Celebrations across Mideast after ouster
BEIRUT — Revelers swept joyously into the streets across the Middle East yesterday after Hosni Mubarak stepped down as Egypt’s president. From Beirut to Gaza, tens of thousands handed out candy, set off fireworks, and unleashed celebratory gunfire, and the governments of Jordan, Iraq, and Sudan sent their blessings.
Even in Israel, which had watched Egypt’s 18-day uprising against Mubarak with some trepidation, a former Cabinet minister said Mubarak did the right thing. “The street won. There was nothing that could be done. It’s good that he did what he did,’’ Binyamin Ben-Eliezer, a former defense minister who knew Mubarak well and spoke to him just a day earlier, told Israel TV’s Channel 10.
The boisterous street celebrations erupted within moments of the dramatic announcement by Vice President Omar Suleiman of Egypt that Mubarak had stepped down. The success of Egypt’s protesters in ousting a longtime ruler came less than a month after a prodemocracy movement in Tunisia pushed dictator Zine El Abidine Ben Ali into exile in Saudi Arabia.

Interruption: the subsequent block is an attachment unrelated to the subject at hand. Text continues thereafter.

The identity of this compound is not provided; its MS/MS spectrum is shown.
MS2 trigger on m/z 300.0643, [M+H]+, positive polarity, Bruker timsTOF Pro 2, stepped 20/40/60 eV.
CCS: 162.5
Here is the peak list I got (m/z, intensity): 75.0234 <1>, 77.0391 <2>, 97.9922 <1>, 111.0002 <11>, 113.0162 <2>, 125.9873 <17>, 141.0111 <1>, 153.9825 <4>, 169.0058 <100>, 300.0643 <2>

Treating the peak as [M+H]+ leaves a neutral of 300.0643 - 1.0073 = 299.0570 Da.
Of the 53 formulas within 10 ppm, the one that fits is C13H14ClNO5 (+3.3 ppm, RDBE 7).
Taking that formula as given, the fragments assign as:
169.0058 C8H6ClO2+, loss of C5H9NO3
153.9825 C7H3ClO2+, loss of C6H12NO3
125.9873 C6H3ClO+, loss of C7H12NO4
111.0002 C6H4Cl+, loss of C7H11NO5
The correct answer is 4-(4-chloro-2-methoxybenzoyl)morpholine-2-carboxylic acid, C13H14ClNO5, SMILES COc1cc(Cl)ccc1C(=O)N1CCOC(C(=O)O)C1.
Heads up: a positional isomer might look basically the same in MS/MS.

The breakneck speed of developments, after decades of authoritarian rule across the Arab world, left some of those celebrating yesterday wondering where regime change might come next.
“We are very happy today that we were able to overcome the dictator Hosni Mubarak. Tomorrow will be the turn of the dictators in the entire Arab world,’’ said Issam Allawi, an Egyptian celebrating with dozens outside the Egyptian Embassy in Beirut.
Two of Egypt’s neighbors — Israel and the Palestinians — followed the historic moment closely. Israel’s greatest concern in the past two weeks has been that its 1979 peace treaty with Egypt might not survive under a new government, particularly if Egypt’s Muslim Brotherhood — the largest and most organized opposition group — gains influence. The Palestinian offshoot of the Brotherhood, the Islamic militant group Hamas, seized control of the Gaza Strip in 2007.